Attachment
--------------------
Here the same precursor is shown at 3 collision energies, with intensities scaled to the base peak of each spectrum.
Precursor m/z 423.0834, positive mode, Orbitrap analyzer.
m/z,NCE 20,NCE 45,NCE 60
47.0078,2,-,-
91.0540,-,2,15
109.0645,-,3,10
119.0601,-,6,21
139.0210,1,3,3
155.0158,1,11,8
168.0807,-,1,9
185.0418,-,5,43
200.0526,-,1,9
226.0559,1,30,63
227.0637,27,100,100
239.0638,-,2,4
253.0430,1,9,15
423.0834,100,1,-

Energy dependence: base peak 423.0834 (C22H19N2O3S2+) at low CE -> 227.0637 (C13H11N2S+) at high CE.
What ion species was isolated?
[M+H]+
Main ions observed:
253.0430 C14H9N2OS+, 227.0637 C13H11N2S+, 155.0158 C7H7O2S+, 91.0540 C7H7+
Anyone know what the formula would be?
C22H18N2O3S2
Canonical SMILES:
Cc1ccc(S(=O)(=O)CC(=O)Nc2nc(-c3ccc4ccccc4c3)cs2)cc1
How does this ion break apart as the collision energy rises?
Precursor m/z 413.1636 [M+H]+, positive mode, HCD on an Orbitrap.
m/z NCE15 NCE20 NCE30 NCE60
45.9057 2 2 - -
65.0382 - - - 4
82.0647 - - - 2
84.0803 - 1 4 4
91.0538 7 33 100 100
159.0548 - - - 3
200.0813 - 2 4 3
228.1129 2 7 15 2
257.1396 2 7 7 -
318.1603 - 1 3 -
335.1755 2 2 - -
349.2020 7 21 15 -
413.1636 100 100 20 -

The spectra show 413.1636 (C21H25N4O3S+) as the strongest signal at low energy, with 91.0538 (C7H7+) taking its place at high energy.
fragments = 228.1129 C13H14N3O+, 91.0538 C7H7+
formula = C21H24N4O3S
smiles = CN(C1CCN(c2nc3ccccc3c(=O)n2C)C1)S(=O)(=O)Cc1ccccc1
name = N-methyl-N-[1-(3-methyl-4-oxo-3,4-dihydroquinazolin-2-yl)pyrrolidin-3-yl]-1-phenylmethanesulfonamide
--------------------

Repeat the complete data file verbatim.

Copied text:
Here the same precursor is shown at 3 collision energies, with intensities scaled to the base peak of each spectrum.
Precursor m/z 423.0834, positive mode, Orbitrap analyzer.
m/z,NCE 20,NCE 45,NCE 60
47.0078,2,-,-
91.0540,-,2,15
109.0645,-,3,10
119.0601,-,6,21
139.0210,1,3,3
155.0158,1,11,8
168.0807,-,1,9
185.0418,-,5,43
200.0526,-,1,9
226.0559,1,30,63
227.0637,27,100,100
239.0638,-,2,4
253.0430,1,9,15
423.0834,100,1,-

Energy dependence: base peak 423.0834 (C22H19N2O3S2+) at low CE -> 227.0637 (C13H11N2S+) at high CE.
What ion species was isolated?
[M+H]+
Main ions observed:
253.0430 C14H9N2OS+, 227.0637 C13H11N2S+, 155.0158 C7H7O2S+, 91.0540 C7H7+
Anyone know what the formula would be?
C22H18N2O3S2
Canonical SMILES:
Cc1ccc(S(=O)(=O)CC(=O)Nc2nc(-c3ccc4ccccc4c3)cs2)cc1
How does this ion break apart as the collision energy rises?
Precursor m/z 413.1636 [M+H]+, positive mode, HCD on an Orbitrap.
m/z NCE15 NCE20 NCE30 NCE60
45.9057 2 2 - -
65.0382 - - - 4
82.0647 - - - 2
84.0803 - 1 4 4
91.0538 7 33 100 100
159.0548 - - - 3
200.0813 - 2 4 3
228.1129 2 7 15 2
257.1396 2 7 7 -
318.1603 - 1 3 -
335.1755 2 2 - -
349.2020 7 21 15 -
413.1636 100 100 20 -

The spectra show 413.1636 (C21H25N4O3S+) as the strongest signal at low energy, with 91.0538 (C7H7+) taking its place at high energy.
fragments = 228.1129 C13H14N3O+, 91.0538 C7H7+
formula = C21H24N4O3S
smiles = CN(C1CCN(c2nc3ccccc3c(=O)n2C)C1)S(=O)(=O)Cc1ccccc1
name = N-methyl-N-[1-(3-methyl-4-oxo-3,4-dihydroquinazolin-2-yl)pyrrolidin-3-yl]-1-phenylmethanesulfonamide